One of the most creative minds in entertainment today, Brendan McCarthy has been responsible/played a part in some of the most memorable work in comics and film in recent memory. From his great collaborations over the years with Peter Milligan (see The Best of Milligan & Mccarthy) to his covers on Shade The Changing Man to his amazing tribute to Steve Ditko in Spider-Man: Fever right up to his ground-breaking co-writing/character and vehicle design work on the phenomenally successful film Mad Max: Fury Road, it would be fair to call him a visionary in all his chosen fields. Dream Gang is one of his latest comic projects. Originally serialised in Dark Horse Presents, the entire story is now collected in graphic novel format to be enjoyed in a single read.
After a long boring day dealing with data, rain, and crowded commutes, our protagonist drops off to sleep. But any aspirations of a good night’s sleep fall quickly out of the window when he finds himself trapped in the Dreamworlds. It is there he awakens as the last Dream Voyager, as a psychic bomb threatens all humanity and the evil Zeirio goes on a rampage. With all this chaos, it is up to a new generation of the Dream Gang to put him down.
As to be expected from McCarthy, Dream Gang is a visual delight with the usual high degree of creativity and skill present in the artwork. One of McCarthy’s main strengths has always been his great use of colours and this is no exception. The black, white and grey drab look of the real world in the opening pages serve as a great contrast to the world the Dream Voyager occupies when he goes to sleep. Once he’s in the Dreamworld, the familiar vibrant colouring is on full display. And being set in the dream world, it allows McCarthy to go even crazier with his colour palette than usual and literally every detail pops of the page as a result.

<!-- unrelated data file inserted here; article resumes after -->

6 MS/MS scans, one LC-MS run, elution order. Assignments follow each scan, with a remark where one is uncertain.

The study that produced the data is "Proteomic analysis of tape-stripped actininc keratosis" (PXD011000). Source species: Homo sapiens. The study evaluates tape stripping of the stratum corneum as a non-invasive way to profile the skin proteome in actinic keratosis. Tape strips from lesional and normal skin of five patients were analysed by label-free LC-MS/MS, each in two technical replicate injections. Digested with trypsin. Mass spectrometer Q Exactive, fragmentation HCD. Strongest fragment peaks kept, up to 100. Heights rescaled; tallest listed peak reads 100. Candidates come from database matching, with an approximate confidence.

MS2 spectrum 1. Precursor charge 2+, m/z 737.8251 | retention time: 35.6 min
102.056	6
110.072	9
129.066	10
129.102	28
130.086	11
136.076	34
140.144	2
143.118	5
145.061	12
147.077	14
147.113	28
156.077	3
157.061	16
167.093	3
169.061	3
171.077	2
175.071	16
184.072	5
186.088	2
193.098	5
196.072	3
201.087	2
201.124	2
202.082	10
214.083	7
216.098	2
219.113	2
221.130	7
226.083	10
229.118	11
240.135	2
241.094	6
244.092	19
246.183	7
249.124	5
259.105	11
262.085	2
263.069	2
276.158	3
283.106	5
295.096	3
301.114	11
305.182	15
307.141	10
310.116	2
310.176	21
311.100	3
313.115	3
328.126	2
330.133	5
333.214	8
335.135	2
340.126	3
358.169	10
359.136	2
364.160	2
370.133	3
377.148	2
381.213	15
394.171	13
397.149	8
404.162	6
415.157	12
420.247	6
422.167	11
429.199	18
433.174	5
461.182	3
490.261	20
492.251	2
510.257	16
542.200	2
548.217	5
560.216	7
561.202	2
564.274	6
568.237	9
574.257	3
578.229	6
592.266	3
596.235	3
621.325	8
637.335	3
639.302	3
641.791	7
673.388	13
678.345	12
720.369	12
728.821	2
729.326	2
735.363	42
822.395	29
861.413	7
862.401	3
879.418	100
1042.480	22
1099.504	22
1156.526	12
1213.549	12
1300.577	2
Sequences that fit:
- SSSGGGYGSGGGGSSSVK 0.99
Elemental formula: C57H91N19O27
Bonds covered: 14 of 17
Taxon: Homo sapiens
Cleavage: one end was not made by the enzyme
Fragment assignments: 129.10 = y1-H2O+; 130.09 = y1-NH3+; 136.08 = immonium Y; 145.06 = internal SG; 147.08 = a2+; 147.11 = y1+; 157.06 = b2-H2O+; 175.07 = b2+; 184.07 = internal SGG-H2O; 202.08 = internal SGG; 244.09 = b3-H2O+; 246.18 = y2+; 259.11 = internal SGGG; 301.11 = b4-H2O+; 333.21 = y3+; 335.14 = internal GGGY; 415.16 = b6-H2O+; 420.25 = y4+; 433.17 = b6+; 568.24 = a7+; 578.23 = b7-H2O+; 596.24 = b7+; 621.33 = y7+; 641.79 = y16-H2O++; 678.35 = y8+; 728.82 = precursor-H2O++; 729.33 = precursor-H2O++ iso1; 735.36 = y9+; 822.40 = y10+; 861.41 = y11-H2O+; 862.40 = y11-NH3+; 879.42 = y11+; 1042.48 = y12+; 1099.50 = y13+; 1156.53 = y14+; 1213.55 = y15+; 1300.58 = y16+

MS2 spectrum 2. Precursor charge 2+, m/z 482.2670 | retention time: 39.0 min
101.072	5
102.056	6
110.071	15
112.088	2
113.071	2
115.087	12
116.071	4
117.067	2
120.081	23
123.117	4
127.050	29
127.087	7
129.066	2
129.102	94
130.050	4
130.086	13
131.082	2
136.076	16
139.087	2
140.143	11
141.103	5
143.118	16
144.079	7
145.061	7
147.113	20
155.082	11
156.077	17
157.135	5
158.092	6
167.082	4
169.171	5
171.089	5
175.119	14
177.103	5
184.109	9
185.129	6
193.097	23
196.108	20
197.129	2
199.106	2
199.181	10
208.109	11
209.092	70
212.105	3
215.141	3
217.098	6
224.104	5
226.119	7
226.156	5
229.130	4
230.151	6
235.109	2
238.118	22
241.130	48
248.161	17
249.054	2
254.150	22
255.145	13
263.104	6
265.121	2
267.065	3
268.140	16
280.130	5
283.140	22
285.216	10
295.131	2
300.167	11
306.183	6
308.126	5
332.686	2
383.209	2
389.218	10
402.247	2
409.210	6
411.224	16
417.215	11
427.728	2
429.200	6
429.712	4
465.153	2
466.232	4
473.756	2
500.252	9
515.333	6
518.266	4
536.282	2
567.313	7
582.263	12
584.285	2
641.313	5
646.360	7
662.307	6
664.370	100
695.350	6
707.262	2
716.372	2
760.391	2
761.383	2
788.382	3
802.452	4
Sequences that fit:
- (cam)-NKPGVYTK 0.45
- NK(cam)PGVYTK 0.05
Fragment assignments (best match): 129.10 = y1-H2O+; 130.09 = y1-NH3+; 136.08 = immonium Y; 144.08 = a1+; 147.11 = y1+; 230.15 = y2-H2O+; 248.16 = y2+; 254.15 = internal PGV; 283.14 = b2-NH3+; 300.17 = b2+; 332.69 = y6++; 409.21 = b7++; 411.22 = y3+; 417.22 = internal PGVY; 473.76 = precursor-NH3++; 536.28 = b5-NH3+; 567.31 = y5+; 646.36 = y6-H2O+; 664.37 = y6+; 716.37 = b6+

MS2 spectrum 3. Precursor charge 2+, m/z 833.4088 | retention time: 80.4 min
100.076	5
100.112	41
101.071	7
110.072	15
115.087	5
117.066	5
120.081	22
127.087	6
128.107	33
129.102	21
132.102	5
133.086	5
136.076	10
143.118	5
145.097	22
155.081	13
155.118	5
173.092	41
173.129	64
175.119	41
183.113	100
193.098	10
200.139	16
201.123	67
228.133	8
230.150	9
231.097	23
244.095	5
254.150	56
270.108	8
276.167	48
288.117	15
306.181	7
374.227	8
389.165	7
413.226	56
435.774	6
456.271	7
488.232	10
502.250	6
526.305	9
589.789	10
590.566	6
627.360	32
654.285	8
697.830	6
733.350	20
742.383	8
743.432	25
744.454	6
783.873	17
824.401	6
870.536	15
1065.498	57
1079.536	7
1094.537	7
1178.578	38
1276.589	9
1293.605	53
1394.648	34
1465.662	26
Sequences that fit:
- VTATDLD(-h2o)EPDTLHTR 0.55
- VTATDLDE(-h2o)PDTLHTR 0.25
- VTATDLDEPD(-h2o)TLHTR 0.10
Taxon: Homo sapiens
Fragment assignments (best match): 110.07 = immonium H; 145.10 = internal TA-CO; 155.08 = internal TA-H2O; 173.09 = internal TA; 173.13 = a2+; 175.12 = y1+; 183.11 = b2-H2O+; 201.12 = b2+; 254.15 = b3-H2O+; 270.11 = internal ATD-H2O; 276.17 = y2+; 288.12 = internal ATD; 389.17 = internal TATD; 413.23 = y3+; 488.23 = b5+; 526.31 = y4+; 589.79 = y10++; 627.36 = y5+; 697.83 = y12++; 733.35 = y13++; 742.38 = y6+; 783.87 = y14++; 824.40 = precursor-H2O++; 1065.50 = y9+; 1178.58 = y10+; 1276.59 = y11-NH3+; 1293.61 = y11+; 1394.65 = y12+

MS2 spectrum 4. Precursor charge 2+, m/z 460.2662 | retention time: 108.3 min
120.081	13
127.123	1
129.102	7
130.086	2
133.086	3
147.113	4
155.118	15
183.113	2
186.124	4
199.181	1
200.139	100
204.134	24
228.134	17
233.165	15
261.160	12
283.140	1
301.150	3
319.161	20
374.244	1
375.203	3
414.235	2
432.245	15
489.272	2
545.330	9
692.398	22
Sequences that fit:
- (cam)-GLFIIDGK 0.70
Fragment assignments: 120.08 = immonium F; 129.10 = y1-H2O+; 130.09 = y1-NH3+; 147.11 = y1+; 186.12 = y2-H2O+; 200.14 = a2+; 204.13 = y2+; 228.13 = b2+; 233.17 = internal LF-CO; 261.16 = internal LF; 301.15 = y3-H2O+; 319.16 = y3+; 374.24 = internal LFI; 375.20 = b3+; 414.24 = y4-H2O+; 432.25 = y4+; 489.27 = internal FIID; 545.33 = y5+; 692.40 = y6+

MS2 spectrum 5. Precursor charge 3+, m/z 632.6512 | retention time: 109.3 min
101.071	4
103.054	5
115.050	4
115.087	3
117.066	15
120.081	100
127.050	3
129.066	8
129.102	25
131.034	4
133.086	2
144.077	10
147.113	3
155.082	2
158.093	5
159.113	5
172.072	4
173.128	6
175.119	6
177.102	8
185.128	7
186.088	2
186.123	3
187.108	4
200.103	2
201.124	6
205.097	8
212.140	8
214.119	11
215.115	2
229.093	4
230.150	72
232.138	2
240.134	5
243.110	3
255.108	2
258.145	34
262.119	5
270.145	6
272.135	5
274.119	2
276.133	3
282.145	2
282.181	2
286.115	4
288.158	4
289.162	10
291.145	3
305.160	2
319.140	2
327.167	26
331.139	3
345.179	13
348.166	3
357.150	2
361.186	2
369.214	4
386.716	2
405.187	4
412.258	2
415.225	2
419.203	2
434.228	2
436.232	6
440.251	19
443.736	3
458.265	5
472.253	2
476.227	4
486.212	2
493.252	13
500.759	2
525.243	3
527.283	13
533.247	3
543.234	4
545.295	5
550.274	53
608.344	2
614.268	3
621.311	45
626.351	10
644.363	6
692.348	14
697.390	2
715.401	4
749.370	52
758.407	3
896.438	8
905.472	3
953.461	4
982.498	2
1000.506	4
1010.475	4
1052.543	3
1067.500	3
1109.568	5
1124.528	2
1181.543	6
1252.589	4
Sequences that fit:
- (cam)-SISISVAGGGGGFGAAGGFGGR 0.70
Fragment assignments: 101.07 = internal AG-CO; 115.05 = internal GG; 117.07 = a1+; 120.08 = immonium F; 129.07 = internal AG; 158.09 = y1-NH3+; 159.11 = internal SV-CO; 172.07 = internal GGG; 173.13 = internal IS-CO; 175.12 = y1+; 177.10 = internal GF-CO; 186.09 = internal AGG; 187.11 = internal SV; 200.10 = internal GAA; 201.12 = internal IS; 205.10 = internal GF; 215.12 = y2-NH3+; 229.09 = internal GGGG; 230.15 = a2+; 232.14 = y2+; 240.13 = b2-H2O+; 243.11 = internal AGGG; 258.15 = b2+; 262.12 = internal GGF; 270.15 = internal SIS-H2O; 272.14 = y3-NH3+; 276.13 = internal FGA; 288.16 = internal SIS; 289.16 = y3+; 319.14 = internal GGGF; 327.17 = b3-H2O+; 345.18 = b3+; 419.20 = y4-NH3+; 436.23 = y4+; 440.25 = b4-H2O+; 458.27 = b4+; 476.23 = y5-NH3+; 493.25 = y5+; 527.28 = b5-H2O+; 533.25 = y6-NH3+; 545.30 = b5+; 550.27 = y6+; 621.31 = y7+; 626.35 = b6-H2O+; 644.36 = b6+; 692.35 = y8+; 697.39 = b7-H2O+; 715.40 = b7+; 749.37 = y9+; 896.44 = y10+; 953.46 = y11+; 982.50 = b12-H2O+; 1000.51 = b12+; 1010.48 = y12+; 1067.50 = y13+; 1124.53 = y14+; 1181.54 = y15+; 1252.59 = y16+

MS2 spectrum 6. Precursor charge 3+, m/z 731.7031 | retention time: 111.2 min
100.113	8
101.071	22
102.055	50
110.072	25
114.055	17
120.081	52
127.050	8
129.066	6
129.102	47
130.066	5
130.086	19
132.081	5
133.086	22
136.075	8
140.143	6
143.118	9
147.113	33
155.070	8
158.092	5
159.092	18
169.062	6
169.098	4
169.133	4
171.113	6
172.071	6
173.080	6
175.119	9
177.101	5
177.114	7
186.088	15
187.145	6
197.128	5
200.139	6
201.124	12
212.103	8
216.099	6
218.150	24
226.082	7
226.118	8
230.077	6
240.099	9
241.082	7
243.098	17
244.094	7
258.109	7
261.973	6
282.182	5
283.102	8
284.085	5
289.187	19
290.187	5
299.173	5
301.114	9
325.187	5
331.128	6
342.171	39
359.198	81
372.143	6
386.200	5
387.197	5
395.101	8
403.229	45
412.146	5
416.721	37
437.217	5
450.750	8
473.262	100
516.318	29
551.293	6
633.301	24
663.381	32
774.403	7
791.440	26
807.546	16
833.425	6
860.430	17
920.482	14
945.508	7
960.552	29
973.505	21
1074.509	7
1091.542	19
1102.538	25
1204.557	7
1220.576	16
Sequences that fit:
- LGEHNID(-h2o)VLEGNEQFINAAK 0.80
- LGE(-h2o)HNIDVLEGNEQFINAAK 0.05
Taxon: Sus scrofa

All other aspects of the art more than deliver with great layouts and backgrounds (the Dreamworld is mostly a blast of colours and thought bubbles), sequentials, and some truly great character designs (particularly the nightmares and the dream avatars people in the real world use). Story wise, everything is very imaginative and paced well. McCarthy presents a great interpretation of dream and nightmares – and how they are unique to different people (when the Dream Voyager first arrives in the Dreamworld, he is a young child and one of his allies Slumbra who is normally a drunken homeless man is represented by an avatar of his dead dog).
Any fans of Brendan McCarthy should pick this up immediately as it delivers on every aspect you’d expect. Anyone else who’s up for seeing a great creative look at dreams, their contrast with the real world and some of the coolest art in comics should also give it a go.